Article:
Wright testified that, for the first buy, CI called him claiming to be ill and asked Wright to provide morphine. Wright said he refused on several occasions but ultimately relented because of CI’s persistent phone calls and claims of illness. CI initiated contact with Wright for the subsequent buys of cocaine and heroin. Wright was arrested in September 1999 for his sales to CI.
In a discovery order, the district court ordered the state to provide information regarding CI and his wife, including information from other law enforcement agencies. The Duluth Police Department disclosed all information in its possession concerning CI and requested similar information from the Superior, Wisconsin Police Department, which declined to provide information. CI’s contracts with the Duluth Police Department, information sheets, and receipts of monies paid were all introduced at trial. There is no evidence that the state withheld any information about CI from Wright.
Where there is a challenge to the sufficiency of evidence, appellate courts carefully review the record “to determine whether the evidence, when viewed in a light most favorable to the conviction, was sufficient to permit the jurors to reach the verdict which they did.” State v. Webb, 440 N.W.2d 426, 430 (Minn. 1989). A reviewing court must assume “the jury believed the state’s witnesses and disbelieved any evidence to the contrary.” State v. Moore, 438 N.W.2d 101, 108 (Minn. 1989) (citation omitted). The court will not disturb the verdict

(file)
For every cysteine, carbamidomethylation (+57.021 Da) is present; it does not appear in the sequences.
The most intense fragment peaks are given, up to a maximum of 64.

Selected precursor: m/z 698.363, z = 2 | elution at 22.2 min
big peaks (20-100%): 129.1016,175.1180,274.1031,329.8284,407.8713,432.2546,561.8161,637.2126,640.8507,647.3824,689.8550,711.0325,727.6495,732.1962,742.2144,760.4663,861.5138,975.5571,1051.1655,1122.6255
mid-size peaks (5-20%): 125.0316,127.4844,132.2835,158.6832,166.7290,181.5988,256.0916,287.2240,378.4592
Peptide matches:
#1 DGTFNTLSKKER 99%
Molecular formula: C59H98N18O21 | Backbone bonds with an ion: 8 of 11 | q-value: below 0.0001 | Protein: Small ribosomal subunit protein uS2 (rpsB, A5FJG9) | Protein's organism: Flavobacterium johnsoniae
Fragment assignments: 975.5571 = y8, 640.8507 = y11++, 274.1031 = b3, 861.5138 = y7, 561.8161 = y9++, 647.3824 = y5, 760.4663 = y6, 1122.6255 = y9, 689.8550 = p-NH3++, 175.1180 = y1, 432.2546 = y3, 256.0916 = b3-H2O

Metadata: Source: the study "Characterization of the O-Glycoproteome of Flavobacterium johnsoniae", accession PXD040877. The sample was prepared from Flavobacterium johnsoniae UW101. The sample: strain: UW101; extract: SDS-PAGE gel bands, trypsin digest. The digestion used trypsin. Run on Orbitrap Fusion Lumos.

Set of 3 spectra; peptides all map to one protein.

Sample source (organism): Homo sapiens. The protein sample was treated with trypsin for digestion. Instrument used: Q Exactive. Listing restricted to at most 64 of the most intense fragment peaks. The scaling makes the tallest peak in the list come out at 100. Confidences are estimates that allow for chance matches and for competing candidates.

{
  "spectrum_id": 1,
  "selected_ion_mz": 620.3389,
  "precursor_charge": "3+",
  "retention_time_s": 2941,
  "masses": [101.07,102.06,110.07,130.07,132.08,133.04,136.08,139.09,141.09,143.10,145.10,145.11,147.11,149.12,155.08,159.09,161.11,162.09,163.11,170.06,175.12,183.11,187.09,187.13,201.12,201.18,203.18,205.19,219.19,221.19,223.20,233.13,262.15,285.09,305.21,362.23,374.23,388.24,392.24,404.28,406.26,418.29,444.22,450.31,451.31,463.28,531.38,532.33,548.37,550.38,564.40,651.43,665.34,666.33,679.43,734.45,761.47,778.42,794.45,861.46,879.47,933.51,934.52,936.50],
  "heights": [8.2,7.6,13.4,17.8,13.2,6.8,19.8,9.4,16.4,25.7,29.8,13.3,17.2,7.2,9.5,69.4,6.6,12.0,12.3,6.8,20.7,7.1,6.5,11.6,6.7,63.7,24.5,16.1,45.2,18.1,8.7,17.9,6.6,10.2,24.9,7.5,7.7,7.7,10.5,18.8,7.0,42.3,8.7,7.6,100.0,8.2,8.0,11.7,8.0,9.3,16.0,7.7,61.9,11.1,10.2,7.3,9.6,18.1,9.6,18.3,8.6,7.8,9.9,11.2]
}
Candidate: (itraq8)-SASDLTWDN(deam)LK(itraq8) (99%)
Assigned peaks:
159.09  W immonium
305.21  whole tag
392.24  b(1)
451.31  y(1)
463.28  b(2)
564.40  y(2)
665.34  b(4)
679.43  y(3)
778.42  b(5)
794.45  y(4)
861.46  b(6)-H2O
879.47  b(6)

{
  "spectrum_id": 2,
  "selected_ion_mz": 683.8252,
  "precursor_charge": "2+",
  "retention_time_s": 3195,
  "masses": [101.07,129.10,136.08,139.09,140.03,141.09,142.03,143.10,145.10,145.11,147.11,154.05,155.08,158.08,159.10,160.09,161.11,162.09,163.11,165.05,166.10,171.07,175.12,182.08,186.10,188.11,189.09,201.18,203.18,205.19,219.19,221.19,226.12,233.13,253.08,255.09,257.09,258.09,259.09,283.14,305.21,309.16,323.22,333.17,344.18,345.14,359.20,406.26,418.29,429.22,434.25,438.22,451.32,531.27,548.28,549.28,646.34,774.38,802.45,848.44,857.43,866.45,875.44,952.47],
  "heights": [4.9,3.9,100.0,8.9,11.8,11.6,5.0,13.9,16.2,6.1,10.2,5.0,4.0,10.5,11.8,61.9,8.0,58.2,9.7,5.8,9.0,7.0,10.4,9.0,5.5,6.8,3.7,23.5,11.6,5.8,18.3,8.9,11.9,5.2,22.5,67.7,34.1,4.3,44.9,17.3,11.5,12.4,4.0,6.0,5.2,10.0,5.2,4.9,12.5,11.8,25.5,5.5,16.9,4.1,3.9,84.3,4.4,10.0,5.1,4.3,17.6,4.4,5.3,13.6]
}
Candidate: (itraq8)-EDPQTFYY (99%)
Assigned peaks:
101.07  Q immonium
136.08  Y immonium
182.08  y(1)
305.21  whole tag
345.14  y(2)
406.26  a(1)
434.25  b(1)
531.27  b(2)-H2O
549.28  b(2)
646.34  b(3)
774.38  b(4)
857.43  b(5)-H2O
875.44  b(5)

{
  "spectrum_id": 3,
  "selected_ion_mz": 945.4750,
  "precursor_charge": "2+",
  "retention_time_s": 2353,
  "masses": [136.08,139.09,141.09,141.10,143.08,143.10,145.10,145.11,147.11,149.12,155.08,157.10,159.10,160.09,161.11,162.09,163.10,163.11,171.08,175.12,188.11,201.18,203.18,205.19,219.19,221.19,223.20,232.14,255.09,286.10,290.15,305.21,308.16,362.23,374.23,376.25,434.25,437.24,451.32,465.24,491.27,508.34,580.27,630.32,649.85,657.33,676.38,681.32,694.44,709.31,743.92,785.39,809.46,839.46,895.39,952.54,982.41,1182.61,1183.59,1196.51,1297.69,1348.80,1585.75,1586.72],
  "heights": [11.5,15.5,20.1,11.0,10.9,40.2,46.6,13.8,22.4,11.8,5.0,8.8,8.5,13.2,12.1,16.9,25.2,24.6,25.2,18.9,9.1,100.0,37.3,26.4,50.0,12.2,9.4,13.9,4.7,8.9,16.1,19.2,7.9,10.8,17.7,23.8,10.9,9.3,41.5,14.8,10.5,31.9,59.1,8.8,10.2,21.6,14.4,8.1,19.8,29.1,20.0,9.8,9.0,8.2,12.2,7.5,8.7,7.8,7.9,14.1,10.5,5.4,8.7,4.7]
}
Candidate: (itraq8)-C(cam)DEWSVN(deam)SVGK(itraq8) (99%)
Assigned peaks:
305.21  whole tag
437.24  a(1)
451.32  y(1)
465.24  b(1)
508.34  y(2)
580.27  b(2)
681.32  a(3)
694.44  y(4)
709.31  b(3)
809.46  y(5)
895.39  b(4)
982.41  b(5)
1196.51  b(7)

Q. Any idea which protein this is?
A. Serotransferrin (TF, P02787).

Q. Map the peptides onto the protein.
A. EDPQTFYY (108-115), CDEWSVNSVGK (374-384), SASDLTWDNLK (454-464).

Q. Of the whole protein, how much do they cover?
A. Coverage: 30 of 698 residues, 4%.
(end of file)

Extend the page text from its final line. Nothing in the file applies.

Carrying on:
if the jury, acting with due regard for the presumption of innocence and for the necessity of overcoming it by proof beyond a reasonable doubt, could reasonably conclude that a defendant was proven guilty of the offense charged.
State v. Alton, 432 N.W.2d 754, 756 (Minn. 1988) (citing State v. McCullum, 289 N.W.2d 89 (Minn. 1979)).
In Minnesota, to prove entrapment, a defendant must prove “that the actions of the police went further than those necessary to produce evidence of the defendant’s criminality.” State v. Grilli, 304 Minn. 80, 89, 230 N.W.2d 445, 452 (1975). If the state proves beyond a reasonable doubt that the defendant was predisposed to commit the charged crime, the entrapment defense fails. Id. The state can show predisposition by (a) active solicitation of the crime, (b) prior criminal convictions, (c) prior criminal activity not resulting in conviction, (d) defendant’s criminal reputation, or (e) by any other adequate means. Id.